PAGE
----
LITTLE ROCK — There’s a simple truth about the lieutenant governor’s office that helped get Mark Darr elected to the position more than three years ago. It’s the same truth that could spell the Republican’s doom as he grapples with a growing call to resign over his ethics woes.
Without any real power attached to it, the Arkansas lieutenant governor’s influence depends more on personality than policy. It’s an office where symbolism trumps substance.
It’s a truth that past lieutenant governors have been able to exploit as they worked in an office where they didn’t have a veto and only had a vote in the rare instance of a tie in the 35-member Senate they oversaw.
Former Lt. Gov. Bill Halter used that symbolic power to successfully advocate for his pet cause, a state-run lottery to raise money for college scholarships. The late Win Rockefeller used it to advocate for the state’s economic development interests.
Darr’s ethics woes are testing whether he has any symbolic power left. After agreeing to an $11,000 fine over ethical violations tied to his office and campaign spending, Darr has rebuffed calls from a Democratic governor and the state’s top Republicans to resign.
It was a mix of personality and politics that helped Darr ascend to the No. 2 elected office in the state. Then, as a 37-year-old pizza restaurant owner who had never run for office before, Darr in 2010 defeated a veteran state senator after vowing to fight President Barack Obama and be a counterweight to the state’s top elected Democrats.
“I think it’s good to know that your leaders are sticking up for the people of Arkansas,” Darr said in 2010.
But Darr’s accomplishments since taking office in January 2011 have been more about style. Aside from successfully pushing for the creation of an “online checkbook” where Arkansas taxpayers can see how their money is being spent, Darr has few policy accomplishments that he can point to as lieutenant governor.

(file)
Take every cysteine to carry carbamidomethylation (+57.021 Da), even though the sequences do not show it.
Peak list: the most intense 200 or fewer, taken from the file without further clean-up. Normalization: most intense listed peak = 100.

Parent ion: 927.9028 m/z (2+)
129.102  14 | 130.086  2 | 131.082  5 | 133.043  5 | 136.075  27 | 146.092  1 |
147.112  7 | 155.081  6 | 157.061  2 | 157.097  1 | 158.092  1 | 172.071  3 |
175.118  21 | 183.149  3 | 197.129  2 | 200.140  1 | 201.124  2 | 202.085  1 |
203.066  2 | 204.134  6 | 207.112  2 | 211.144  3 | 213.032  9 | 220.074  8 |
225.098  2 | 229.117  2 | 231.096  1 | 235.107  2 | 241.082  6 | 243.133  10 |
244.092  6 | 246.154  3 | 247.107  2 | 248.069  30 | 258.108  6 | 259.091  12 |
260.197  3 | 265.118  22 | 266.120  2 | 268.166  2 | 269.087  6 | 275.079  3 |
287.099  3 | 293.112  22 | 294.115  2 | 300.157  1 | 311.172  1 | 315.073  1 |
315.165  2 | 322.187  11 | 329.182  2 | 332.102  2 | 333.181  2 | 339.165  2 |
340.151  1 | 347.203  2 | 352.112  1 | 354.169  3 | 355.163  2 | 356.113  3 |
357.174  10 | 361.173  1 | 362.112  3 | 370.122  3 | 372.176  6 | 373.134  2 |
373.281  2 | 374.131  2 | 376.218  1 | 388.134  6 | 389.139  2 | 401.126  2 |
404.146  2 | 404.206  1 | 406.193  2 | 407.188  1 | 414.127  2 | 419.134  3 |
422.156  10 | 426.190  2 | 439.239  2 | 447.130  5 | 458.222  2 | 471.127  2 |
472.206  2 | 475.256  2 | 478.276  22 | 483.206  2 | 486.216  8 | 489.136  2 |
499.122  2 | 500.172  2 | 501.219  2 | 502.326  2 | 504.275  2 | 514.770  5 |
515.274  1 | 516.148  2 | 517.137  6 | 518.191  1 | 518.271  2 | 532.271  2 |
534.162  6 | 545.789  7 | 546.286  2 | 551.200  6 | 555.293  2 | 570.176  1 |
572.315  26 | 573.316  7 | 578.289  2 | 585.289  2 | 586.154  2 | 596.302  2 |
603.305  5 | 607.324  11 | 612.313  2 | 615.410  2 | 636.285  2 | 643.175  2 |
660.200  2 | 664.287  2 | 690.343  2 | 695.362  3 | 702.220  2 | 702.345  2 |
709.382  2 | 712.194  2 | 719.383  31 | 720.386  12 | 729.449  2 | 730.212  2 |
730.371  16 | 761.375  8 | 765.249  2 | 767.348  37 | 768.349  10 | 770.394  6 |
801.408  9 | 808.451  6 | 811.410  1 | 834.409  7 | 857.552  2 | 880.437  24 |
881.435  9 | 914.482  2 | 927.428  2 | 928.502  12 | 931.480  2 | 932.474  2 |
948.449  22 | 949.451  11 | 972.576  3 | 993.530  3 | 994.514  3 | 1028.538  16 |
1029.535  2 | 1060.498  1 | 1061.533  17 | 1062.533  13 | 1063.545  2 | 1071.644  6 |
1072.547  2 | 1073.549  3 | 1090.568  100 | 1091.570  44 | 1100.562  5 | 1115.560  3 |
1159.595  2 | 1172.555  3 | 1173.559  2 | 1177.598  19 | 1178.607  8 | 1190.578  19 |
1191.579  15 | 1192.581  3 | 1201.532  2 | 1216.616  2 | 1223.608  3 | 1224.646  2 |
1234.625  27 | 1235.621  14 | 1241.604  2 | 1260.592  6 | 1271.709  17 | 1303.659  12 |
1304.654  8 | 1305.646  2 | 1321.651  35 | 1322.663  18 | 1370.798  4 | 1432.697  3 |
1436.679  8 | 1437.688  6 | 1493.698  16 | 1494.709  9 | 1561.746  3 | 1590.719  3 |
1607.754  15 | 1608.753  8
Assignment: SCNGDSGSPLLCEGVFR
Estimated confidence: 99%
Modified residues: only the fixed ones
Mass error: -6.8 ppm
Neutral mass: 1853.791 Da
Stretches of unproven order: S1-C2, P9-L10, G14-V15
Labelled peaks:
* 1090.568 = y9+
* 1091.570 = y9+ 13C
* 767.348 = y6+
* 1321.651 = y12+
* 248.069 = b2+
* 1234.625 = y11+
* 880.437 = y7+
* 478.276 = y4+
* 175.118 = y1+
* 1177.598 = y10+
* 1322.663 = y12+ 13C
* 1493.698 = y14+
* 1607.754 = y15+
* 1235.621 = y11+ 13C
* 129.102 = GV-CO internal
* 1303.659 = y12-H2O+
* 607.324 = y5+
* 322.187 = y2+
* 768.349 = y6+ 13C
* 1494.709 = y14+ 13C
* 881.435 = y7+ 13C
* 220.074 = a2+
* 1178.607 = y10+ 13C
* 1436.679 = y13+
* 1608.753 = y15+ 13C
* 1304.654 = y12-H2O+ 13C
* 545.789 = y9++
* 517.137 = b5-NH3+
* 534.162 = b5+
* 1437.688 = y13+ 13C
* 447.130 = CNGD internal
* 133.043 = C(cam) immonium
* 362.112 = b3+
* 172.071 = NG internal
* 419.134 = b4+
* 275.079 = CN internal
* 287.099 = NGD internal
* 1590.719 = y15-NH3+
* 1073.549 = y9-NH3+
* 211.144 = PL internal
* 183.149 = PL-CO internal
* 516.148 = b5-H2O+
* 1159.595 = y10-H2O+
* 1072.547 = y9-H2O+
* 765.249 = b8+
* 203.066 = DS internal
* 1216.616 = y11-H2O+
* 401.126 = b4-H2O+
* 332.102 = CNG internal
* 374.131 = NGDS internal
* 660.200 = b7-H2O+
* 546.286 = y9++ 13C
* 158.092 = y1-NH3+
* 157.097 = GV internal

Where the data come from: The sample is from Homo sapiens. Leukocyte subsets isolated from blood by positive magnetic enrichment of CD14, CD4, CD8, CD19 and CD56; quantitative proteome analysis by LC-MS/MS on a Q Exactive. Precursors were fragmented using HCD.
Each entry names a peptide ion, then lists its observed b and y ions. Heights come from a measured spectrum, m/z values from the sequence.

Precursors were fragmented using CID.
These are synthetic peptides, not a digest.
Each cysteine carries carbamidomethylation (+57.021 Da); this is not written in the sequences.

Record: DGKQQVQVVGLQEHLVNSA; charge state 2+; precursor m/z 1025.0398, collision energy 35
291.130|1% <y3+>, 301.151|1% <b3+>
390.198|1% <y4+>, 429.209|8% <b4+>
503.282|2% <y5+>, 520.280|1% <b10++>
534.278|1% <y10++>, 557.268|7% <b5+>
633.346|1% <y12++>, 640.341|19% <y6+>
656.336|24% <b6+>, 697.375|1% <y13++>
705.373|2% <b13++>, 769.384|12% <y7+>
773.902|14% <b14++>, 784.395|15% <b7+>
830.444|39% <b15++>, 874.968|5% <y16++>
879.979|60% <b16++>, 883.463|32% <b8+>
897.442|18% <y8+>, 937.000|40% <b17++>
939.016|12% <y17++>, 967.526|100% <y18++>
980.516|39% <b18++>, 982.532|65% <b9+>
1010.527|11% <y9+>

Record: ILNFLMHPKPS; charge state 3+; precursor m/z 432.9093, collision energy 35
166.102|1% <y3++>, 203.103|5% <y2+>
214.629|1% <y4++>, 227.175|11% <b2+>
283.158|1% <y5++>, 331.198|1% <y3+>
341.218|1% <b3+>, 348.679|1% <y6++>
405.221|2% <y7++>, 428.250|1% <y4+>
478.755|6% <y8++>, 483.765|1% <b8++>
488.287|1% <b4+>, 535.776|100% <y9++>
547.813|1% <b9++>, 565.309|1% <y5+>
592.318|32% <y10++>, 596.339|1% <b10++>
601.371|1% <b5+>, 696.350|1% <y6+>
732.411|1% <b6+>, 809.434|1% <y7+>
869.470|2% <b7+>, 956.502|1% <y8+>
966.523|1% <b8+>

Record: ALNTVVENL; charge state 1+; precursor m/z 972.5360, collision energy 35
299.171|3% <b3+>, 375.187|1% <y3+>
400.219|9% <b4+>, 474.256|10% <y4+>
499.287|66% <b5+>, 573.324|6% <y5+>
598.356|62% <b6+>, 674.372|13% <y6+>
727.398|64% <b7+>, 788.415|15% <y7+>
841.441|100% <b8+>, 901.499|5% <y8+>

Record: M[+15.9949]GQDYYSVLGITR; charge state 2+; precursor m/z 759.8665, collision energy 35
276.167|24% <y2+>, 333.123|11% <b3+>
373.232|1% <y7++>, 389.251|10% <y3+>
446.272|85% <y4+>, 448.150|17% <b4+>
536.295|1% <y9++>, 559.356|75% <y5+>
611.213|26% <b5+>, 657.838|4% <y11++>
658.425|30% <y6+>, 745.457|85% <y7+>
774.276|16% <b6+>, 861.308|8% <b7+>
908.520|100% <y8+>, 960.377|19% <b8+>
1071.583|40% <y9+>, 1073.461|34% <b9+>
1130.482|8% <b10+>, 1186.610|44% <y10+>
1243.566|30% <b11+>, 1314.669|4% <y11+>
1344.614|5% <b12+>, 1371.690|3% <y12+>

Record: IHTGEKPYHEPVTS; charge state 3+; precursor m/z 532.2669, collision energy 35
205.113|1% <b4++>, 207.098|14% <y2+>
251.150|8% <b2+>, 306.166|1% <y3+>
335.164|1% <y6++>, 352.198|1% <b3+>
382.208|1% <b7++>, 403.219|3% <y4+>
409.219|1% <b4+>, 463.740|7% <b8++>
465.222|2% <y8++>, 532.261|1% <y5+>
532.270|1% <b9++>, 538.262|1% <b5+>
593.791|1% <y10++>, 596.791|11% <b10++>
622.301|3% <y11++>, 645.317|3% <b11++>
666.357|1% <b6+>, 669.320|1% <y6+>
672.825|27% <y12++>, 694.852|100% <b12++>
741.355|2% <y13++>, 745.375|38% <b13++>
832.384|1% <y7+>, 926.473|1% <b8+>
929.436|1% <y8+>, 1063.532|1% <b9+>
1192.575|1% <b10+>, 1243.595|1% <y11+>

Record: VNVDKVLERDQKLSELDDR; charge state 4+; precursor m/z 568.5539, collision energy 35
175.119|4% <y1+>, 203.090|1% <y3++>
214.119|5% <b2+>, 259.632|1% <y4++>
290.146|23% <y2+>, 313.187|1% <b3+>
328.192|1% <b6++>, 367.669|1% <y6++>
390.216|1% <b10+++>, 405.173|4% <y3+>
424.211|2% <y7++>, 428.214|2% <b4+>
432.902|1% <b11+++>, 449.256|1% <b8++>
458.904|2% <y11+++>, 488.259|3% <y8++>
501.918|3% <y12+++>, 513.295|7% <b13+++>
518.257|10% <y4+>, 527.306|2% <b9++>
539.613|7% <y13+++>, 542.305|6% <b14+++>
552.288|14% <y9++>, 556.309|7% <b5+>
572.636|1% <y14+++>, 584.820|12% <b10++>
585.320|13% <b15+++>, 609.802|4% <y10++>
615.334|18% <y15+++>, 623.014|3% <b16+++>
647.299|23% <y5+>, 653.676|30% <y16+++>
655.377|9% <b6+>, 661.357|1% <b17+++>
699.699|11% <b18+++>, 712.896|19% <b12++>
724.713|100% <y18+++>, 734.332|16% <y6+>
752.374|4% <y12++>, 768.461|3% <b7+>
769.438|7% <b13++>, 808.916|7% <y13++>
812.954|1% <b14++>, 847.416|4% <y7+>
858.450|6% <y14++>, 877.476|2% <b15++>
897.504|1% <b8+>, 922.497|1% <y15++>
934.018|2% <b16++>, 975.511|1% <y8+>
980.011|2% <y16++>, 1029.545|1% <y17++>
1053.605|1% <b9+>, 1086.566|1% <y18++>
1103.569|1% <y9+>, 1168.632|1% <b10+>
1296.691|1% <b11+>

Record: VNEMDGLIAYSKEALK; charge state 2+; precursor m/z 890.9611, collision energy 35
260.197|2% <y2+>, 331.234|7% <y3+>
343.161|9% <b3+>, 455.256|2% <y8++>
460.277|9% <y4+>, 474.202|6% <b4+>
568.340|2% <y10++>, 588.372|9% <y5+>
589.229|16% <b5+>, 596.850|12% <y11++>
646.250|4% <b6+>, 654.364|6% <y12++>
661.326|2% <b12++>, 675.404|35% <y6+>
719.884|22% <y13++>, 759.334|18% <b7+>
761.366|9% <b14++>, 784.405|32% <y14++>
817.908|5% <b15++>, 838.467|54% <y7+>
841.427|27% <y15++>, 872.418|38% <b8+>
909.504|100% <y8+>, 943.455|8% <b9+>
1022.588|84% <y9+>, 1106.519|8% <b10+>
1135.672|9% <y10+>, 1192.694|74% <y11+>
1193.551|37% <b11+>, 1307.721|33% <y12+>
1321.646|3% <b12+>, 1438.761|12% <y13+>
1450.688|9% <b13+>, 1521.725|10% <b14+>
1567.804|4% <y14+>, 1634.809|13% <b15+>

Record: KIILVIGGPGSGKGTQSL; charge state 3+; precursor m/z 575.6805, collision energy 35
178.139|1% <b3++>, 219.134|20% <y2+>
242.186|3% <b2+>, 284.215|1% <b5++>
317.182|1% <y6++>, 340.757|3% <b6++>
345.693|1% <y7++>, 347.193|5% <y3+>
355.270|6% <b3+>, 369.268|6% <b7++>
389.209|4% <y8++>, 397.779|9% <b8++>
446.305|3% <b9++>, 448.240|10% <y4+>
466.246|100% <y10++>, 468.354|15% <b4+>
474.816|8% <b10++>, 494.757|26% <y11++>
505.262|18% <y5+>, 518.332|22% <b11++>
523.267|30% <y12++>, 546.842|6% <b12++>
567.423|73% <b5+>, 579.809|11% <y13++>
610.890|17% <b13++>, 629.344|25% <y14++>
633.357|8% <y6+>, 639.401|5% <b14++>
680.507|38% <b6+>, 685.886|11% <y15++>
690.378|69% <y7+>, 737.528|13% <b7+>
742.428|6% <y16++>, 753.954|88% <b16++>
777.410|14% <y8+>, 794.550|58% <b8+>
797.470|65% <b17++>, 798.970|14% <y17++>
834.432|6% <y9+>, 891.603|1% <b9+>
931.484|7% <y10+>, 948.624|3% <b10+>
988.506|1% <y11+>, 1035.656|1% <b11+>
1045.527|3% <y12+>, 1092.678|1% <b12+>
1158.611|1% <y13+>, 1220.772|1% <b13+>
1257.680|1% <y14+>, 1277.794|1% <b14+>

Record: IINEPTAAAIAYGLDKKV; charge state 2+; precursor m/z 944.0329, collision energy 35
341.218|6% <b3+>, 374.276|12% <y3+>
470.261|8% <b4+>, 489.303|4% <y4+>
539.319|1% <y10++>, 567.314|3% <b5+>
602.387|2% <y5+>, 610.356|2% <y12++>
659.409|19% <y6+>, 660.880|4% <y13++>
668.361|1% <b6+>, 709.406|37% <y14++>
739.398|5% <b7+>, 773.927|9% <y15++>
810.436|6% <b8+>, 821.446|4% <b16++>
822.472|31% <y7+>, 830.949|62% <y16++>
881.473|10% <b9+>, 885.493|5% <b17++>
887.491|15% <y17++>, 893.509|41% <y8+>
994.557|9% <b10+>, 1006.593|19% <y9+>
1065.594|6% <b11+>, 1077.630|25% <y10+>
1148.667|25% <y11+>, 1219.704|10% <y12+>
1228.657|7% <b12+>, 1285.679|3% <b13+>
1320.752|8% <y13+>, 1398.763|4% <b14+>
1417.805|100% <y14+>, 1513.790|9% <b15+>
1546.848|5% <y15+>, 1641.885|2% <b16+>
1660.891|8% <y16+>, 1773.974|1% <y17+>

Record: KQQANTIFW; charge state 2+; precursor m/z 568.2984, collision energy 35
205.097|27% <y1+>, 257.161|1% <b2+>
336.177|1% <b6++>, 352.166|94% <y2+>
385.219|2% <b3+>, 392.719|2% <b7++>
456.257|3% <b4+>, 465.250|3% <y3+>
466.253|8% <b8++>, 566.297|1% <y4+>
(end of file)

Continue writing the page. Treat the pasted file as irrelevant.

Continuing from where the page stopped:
Most of Darr’s accomplishments instead boiled down to image. After vowing to use his office to fight the federal health care law, he signed on to a friend of the court brief as an individual supporting a lawsuit filed by Missouri’s lieutenant governor challenging the overhaul.
Even his high-profile act of defiance last year — signing a measure making secret the state’s concealed carry permit list — seemed more about poking at Democrats than policy. Signing while Gov. Mike Beebe was out of a state a bill fractured an already uneasy relationship with Beebe and only expedited by a couple days the effective date of a measure the Democratic governor planned to allow to go into law without his signature.
Darr’s strategy is one that has worked for his predecessors. Despite a rocky relationship with the state’s political establishment, Halter succeeded with his lottery proposal by taking the idea directly to voters after lawmakers rejected the plan. The office is what you make of it.
Darr’s chief problem now is there’s little he can do to redeem himself in the eyes of voters or legislators as he faces growing calls to resign.
House Democrats are also threatening the possibility of impeachment if Darr doesn’t step down soon, a move that could gain support from Republicans who have been joining the resignation demands. GOP figures calling for him to step down include state Rep. Andy Mayberry, one of two Republicans running for Darr’s post this year.
“In his role presiding over the Senate, I believe Lt. Gov. Darr’s presence during the upcoming fiscal session could prove to be an unnecessary distraction as the legislature hopes to focus its full attention on other important issues facing our state,” said Mayberry, who has said he hopes impeachment is not necessary.
Mayberry’s comment reflects a concern growing among Republicans that Darr won’t just overshadow the fiscal session, but an election that the GOP believes could mark the end of the state Democratic Party’s dominance. With little policy power and few symbolic gestures left, Darr risks being seen less as a player and more as a sideshow.
Andrew DeMillo has covered Arkansas government and politics for The Associated Press since 2005. Follow him on Twitter at www.twitter.com/ademillo